Even after 150 years of evolutionary science, I’m not sure if there is a consensus among scientists on many of the finer points of evolutionary theory. Both Phyletic gradualism and punctuated equilibrium models have their votaries.

    My point is that ideas about evolution of species are pretty complex and cannot possibly be readily understood by everyone. Why are we so desparate to democratise science?

    Suppose a Gallup poll in the US throws up two numbers
    – 98% of Americans are unaware of Theory of Relativity
    – 70% of Americans are unaware of Theory of Evolution

    I’m sure we’ll take the first statistic in our stride. After all, the guy on the street isn’t “expected to” understand Einstein. Yet, a similarly nonchalant attitude is seldom seen vis-a-vis the second statistic. I wonder why. “Getting” Evolution, to my mind, is no more important than “getting” E=mc2.

  2. With regard to rebirth fundae, I think Krishna’s theory of reincarnation is more sophisticated than it is given credit for being. I was reminded of it while reading Fooled by Randomness in which Taleb discusses “Alternative histories”.

    It’s the only religious idea that I know which attempts, albeit clumsily, to come to terms with randomness that afflicts human designs and warns us of “negative black swans”. What it effectively says is – “Pay as much attention to the means as the ends. Inappropriate means may pay off in this life, but they may not work in a different life”. I think that’s quite brilliant for an idea that’s atleast 2000 years old.

  3. One point I would like to make. This is both a comment on the post and as a response to Shrikanth’s comment.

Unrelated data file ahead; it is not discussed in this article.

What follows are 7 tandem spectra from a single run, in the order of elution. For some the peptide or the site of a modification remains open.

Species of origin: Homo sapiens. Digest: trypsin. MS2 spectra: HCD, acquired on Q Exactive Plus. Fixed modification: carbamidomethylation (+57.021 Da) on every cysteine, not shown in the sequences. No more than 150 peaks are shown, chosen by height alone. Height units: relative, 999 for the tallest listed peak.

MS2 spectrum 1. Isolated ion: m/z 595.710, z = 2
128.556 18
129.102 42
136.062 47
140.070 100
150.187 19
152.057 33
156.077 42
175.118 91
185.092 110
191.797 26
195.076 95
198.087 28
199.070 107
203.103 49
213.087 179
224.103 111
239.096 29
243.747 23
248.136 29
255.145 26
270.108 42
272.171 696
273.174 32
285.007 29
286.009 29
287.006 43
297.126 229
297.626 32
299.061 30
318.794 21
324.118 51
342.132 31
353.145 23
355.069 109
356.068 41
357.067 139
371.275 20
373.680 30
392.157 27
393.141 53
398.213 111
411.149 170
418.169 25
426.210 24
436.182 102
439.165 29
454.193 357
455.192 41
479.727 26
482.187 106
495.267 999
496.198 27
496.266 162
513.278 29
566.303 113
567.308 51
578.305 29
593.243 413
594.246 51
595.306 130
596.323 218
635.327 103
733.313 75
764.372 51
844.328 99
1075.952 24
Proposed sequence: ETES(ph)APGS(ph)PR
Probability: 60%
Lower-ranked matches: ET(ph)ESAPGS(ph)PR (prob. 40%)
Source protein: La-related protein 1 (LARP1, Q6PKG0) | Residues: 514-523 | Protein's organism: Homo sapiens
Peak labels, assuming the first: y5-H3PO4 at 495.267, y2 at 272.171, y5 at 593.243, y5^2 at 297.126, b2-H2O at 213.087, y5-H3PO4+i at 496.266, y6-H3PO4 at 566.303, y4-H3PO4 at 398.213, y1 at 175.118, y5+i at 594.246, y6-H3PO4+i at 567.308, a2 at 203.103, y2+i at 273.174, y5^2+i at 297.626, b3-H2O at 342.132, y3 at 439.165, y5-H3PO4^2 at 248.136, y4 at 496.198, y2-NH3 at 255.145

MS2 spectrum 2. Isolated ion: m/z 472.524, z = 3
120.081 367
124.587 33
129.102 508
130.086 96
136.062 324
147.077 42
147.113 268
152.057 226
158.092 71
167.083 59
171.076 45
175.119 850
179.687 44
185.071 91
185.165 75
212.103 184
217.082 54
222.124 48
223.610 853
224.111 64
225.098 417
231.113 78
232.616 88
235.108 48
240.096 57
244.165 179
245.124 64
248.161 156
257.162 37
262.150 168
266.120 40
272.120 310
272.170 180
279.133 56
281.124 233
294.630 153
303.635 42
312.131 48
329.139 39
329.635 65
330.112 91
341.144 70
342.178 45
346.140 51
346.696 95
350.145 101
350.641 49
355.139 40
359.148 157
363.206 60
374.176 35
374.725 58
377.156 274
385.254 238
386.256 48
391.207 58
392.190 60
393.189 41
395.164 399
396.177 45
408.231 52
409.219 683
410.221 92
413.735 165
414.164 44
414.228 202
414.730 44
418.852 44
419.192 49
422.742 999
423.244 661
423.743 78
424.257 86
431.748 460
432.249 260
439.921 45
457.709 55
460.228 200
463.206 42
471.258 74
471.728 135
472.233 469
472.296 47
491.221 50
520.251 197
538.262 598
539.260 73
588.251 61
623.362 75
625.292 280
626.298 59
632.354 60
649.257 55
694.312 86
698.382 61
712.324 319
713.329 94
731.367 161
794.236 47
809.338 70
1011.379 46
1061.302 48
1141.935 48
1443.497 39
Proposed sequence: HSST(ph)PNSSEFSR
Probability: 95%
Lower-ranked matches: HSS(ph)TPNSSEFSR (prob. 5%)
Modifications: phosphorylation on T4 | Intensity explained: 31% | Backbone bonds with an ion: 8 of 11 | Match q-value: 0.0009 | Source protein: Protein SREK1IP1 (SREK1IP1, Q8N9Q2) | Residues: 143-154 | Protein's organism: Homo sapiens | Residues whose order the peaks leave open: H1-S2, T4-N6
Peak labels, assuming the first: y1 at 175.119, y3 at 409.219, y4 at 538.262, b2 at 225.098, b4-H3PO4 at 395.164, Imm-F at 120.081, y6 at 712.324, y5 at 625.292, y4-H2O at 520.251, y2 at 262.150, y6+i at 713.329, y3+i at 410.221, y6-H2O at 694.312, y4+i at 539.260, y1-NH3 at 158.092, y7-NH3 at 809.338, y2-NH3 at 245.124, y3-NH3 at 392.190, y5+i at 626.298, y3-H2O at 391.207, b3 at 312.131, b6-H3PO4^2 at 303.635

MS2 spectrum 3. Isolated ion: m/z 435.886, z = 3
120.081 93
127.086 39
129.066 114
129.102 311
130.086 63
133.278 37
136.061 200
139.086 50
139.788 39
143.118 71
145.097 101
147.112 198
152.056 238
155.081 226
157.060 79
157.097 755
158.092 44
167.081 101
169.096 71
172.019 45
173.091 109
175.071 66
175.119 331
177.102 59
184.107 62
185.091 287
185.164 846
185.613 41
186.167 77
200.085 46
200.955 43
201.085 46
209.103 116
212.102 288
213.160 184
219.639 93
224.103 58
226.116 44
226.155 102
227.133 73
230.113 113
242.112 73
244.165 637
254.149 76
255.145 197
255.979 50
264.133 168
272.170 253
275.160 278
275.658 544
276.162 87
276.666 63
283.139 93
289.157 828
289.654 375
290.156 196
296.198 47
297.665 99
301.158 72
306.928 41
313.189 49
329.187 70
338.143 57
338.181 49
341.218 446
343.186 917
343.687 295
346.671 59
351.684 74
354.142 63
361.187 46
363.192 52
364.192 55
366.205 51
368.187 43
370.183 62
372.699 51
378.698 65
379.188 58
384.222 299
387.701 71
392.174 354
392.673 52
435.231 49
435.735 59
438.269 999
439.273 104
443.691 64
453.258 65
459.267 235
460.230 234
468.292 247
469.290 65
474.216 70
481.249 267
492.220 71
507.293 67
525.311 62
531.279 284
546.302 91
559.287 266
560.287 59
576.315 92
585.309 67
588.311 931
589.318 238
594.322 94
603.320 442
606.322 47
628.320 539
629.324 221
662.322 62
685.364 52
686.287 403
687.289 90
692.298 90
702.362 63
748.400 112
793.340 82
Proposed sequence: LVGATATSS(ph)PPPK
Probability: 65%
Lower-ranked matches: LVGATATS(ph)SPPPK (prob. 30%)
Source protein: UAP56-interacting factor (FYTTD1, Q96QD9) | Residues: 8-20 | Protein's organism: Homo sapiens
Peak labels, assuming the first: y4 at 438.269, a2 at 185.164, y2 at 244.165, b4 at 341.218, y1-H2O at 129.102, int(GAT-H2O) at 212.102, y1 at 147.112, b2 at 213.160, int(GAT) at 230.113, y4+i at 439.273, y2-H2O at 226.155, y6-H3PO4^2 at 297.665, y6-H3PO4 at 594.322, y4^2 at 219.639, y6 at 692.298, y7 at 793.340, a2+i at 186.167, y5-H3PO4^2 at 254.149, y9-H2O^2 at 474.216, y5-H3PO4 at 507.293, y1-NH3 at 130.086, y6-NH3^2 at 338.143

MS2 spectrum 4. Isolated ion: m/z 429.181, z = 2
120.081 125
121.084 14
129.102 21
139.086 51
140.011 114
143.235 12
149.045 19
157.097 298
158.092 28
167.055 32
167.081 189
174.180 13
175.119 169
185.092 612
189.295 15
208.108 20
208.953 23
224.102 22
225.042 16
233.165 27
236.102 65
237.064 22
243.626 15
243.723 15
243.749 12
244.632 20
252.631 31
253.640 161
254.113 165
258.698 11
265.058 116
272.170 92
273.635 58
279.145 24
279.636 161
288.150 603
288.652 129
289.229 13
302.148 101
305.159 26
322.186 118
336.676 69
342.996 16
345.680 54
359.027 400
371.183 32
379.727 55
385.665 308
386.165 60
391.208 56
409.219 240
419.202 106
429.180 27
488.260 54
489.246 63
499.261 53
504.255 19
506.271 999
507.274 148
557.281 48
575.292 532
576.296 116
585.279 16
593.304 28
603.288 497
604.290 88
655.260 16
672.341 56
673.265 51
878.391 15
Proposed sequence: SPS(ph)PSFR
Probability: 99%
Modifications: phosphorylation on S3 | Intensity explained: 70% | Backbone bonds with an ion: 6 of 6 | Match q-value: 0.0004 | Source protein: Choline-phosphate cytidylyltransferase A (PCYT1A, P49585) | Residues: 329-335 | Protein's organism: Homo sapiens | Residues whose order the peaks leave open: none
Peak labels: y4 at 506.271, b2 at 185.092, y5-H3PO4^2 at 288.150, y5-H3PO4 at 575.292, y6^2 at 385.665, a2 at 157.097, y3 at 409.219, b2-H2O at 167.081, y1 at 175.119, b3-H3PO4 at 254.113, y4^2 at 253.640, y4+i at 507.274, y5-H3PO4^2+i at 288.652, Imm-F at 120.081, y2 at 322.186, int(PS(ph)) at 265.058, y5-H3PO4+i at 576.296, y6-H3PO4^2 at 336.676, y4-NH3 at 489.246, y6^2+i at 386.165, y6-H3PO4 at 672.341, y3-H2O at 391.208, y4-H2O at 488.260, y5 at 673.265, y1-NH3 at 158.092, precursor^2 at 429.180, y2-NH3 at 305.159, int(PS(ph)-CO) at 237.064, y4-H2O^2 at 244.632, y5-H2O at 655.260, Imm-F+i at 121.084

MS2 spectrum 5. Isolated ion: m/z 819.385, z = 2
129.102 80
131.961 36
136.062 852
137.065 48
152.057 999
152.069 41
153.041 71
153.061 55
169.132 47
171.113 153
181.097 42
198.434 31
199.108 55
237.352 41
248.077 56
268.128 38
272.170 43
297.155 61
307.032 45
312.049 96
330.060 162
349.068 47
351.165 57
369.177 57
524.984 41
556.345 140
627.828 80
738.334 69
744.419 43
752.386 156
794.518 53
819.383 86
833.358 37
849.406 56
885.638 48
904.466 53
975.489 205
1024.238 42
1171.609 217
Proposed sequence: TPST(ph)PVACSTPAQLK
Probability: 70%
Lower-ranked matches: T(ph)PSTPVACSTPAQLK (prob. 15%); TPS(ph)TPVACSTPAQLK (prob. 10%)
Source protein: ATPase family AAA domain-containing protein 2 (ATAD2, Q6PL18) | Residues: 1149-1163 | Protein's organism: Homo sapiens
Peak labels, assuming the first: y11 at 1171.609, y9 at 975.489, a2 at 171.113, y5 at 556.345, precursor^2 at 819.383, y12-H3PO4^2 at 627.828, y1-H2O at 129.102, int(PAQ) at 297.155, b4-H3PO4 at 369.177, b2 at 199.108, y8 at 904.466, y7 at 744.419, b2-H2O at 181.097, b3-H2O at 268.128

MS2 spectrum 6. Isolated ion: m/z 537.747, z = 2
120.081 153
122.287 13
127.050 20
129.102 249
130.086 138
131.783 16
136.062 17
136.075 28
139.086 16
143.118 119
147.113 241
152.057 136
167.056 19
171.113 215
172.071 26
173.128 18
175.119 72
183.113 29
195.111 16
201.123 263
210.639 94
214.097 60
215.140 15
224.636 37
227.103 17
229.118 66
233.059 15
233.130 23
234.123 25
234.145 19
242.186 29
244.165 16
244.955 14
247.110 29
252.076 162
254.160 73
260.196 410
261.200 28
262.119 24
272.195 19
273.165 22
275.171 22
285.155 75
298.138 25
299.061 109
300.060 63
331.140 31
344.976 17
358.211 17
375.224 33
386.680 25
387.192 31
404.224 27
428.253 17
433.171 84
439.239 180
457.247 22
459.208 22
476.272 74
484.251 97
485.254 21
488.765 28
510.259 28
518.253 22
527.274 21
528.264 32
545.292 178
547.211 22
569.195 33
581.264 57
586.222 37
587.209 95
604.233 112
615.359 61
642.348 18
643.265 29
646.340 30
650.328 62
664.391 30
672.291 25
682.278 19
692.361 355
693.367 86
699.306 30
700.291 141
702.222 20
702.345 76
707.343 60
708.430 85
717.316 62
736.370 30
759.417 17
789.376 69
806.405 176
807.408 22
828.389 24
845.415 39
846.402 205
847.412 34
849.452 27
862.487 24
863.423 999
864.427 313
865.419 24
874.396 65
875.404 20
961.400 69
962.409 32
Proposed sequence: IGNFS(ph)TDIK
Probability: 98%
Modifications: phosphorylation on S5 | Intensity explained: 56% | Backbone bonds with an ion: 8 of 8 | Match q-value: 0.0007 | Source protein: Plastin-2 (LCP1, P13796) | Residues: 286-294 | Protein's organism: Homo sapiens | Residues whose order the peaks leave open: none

There are quite a few instances of rebirth/reincarnation claims in the world, some with even a level of validity. But the fact that religion is the only thing talking about it doesnt necessarily make it the right explanation. And with regard to ‘not getting’ evolution or any other theory, it can always be pointed out that any scientific theory is ALWAYS peer reviewed before being accepted- without exception. And it can always be verified repeatedly based on actual proof. ( )

    Also, NoenthuDa: Have you seen the 4 Horsemen video on Youtube- a discussion featuring Dawkins, Hitchens, Daniel Dennett, & Sam Harris?

    1. Akshay: The idea behind my previous comment was not to defend “re-incarnation” in the literal sense (wouldn’t dream of doing such a moronic thing) , but to appreciate the philosophical nuance in it.

      Consider this statement – “You can get away with murder in 9 lives, but will pay the price for it in the 10th”. It is no different from saying “You can get away with writing a naked option on several occasions, but will pay for it sooner or later”.

      1. it can always be pointed out that any scientific theory is ALWAYS peer reviewed before being accepted- without exception. And it can always be verified repeatedly based on actual proof

        Well yes. But then it is pointless to use this argument to defend science against an idea like “re-incarnation” which is basically a philosophical musing and not a scientific theory. Science and religion don’t need to overlap. I am reminded of Stephen Gould’s concept of NOMA in this regard.